Ross Douthat, in the much-discussed and critically reviewed book Bad Religion, says in early America orthodoxy could never be taken for granted. Because Christian faith had to struggle with various heresies, heresies that naturally arose in a land where church and state were legally and politically separate, orthodoxy became, in the words of G. K. Chesterton, “a whirling adventure.”

But Douthat believes that in the middle of the twentieth century the American religious landscape began to change. “If the American religious landscape has long resembled the world of early Christianity, then the twenty-first century America looks increasingly as if it’s replaying that story with a very different ending–one in which orthodoxy slowly withers and only heresies endure.”

How this change came about is the primary concern of Douthat’s controversial analysis. He begins with a portrait of Christianity in the years following World War II. He refers to this as “an era of intellectual confidence, artistic vitality, pews full to bursting, and a widespread sense that traditional Christian faith and contemporary liberal democracy were natural partners.” This was a time in which a “rebuilt Christian center” was deeply rooted in the faith’s oldest traditions and thus able to engage, with profound confidence, modern thought and politics. (Consider the rise and success of the Civil Rights movement, rooted as it was in classical Christian appeals for justice and racial equality, as just one example!)

Then, according to Douthat’s dour and bracing thesis, “this world came apart [and] an era of theological convergence gave way to a Christian civil war.” Controversies raged over the Vietnam War and abortion. Mainline Protestants and progressive Catholics sought to accommodate Christian theology to cultural revolutions in the 1960s and 1970s. The result was numerical and vocational decline. Conservatives responded, beginning in the late 1970s, with a political strategy that seems to have permanently changed their role in the wider culture as well.

The second half of the book looks at American Christianity as it is today. Douthat refers to “the slow motion collapse” of American Christianity but what makes his analysis so provocative is his focus on the role heresy has played in this collapse. Here he reveals how such heresies can be associated with the careers of specific individuals; Oprah Winfrey, Joel Osteen, Dan Brown, Elizabeth Gilbert, Eckhart Tolle and Glenn Beck. These kinds of heresies so permeate our culture that “we take their premises for granted and don’t think of them as distinctive theologies at all.” While some offer themselves as specific alternatives to Christianity many seek to blend their nostrums and perspectives into Christianity. “But all of them exert a profound, and often profoundly negative, influence on our American society.” This impacts both intellectual and popular culture both. It has captured “both the Democratic left and the Republican right alike.” I profoundly agree with this criticism. While defending the role Christians and the church should have in public life I believe most of the models that we’ve had for the past thirty years or so are deeply flawed. It is nigh unto impossible to discuss issues of justice, poverty, war, responsible government spending and immigration without taking sides in this war of ideologies. And churches are generally captured by one side or the other in this raging debate. I thought I could escape the scourge of the Christian right inside a mainline Protestant church only to find that the politics of the Christian left are just as deeply influential.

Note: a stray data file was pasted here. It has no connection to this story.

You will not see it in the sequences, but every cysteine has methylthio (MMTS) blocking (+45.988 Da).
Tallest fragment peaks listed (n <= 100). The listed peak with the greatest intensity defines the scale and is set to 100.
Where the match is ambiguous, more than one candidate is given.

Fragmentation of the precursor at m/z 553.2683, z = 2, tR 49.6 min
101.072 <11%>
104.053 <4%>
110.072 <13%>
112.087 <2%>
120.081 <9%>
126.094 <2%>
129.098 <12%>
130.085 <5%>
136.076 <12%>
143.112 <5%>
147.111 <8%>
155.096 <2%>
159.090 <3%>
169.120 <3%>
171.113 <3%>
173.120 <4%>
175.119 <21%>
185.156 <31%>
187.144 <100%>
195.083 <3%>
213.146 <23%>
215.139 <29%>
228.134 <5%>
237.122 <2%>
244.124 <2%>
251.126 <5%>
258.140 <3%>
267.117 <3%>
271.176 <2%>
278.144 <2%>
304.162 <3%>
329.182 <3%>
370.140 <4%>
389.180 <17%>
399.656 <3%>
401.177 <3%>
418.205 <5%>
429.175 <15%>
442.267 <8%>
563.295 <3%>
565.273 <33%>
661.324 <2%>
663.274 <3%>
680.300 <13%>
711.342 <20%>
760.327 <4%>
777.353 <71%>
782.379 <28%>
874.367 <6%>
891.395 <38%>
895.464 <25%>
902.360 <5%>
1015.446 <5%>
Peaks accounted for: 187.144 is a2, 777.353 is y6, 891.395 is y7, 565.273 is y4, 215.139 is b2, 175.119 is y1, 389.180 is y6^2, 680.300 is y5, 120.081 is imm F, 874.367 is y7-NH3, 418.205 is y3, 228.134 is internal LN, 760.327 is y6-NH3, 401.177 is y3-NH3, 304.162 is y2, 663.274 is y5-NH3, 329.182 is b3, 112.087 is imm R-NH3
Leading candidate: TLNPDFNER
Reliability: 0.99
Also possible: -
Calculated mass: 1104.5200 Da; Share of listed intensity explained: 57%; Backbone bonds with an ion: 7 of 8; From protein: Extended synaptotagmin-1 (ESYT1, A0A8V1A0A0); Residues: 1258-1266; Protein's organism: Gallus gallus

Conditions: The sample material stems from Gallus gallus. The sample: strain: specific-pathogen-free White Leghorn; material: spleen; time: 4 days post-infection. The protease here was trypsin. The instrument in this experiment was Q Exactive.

Douthat concludes, about the present age, that “the future of American religion seems likely to be defined by Christian heresy even more completely than the present already is.” I hope he’s wrong but I fear he’s right.
As I noted elsewhere Douthat grew up in a liberal Episcopal home before encountering Pentecostalism in his teens. Near the end of high school, before entering Harvard, he converted to Catholicism. He thus writes: “Given my own Catholic commitments, it will not be surprising that I would prefer to see a different American future–one where heresy’s hold weakened and a more traditional Christianity as gradually renewed.”

While not a Catholic myself I have sympathy for Douthat’s wish regarding this last point. I desire that all Christians, especially younger Christians (the 20s and 30s), take a deeper look at the power of vibrant and carefully nuanced orthodoxy. Only then can they reflect anew on our contemporary life and the role that religion might play in a very different America from the one that I grew up in as a child of the 1950s.